Dot Drug Testing-Drugs Tested For By Federal Law
Posted by AmandaTom on September 10th, 2012
In the United States, drug tests have become a major deal. Every federal employee must submit to a drug test, and since 1991 anyone that operates some mode of safety transportation must also submit to DOT drug testing. This includes airlines, trains, and everything in between. For many of these, a DOT drug testing consortium is needed.
In 1991, the US federal government passed the Omnibus Transportation Act. This law requires drug and alcohol testing of anyone involved in the transportation field: pilots, train operators, semi-truck drivers, city buses, and so on. Overall, this is regulated by the Department of Transportation, or DOT, who is the one that sets the standards. By constitutional right, states have the ability to decide the punishment for breaking the laws associated with using drugs or being over the legal alcohol limit.
DOT drug testing regulations mandate that the employees in the various transportation fields must pass testing for five different drugs: marijuana, cocaine, amphetamines, opiates, and phencyclidine (PCP). They are typically tested for by urine samples or the hair follicle. A DOT drug testing consortium between a company and a service that provides testing is not uncommon. Many corporate companies in any industry typically require a drug test before actually hiring an individual. Even public schools have taken to performing various drug tests on students.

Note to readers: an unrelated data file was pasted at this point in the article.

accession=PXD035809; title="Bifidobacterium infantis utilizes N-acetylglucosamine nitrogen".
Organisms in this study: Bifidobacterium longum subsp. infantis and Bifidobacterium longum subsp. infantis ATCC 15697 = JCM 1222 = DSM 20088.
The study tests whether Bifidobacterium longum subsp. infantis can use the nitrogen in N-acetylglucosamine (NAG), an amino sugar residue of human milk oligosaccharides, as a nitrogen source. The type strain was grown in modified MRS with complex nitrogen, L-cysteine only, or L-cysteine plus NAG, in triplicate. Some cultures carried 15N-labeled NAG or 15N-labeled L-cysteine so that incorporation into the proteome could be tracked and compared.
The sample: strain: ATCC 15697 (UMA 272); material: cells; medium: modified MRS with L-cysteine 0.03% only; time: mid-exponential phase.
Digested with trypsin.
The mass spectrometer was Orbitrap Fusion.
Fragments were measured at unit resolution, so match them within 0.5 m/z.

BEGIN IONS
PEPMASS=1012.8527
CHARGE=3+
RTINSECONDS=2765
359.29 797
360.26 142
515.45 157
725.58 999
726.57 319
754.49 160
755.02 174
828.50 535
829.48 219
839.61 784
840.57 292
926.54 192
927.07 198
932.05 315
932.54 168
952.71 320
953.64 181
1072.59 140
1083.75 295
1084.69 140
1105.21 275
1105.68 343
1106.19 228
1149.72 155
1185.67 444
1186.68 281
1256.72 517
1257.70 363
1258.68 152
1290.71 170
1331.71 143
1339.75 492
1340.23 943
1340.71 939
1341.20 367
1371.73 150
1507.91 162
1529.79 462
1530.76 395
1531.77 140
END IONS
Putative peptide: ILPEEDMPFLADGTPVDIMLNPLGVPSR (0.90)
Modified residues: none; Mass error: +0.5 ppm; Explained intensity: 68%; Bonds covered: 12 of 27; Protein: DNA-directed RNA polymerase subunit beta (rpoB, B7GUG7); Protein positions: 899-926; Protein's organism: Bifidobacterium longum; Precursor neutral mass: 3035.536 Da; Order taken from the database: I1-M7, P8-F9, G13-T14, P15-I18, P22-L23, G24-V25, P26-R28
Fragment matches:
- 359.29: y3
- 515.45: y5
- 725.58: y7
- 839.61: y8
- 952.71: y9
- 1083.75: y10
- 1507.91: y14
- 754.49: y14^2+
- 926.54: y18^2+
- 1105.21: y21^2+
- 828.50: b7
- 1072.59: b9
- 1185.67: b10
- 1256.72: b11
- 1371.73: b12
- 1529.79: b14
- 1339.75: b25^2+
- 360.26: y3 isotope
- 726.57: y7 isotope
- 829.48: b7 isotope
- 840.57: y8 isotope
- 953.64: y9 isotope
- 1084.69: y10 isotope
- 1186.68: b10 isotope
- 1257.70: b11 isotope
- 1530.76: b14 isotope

The reason behind requiring DOT drug testing is simple: the people who work in these fields need to be clear-headed so they can focus on their jobs. While one of the stimulant drugs such as cocaine or amphetamine might wake up a sleepy pilot, the side effects can be seriously debilitating and many drugs cause hallucinations or paranoia. No one would want their children being driven to school by a bus driver who is all tuned up on PCP, one of the worst drugs there is. PCP is the drug involved with stories like “Some man started shooting a gun in public, went nuts, four different cops emptied their entire clip into him because he wouldn’t stop with just one bullet” type thing. It overrides the entire body and will not let it quite until the body is no longer capable of operating.
A DOT drug testing consortium is handy to have as well, as many of these types of services offer MRO services, or a medical review officer to double check the results. The reason for doing this is because some of the results from DOT drug testing can actually turn up positive for drugs that have been legally prescribed to an individual. For instance, amphetamine is used for the ADHD medication Adderall. There are opiates in many pain killers, such as morphine. These are legally prescribed drugs that might make a person test positive. If this is the case, the MRO can talk to the person and their doctor to determine whether the result was caused by the illegal drug or a prescription.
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About the AuthorAmandaTom
Joined: August 8th, 2012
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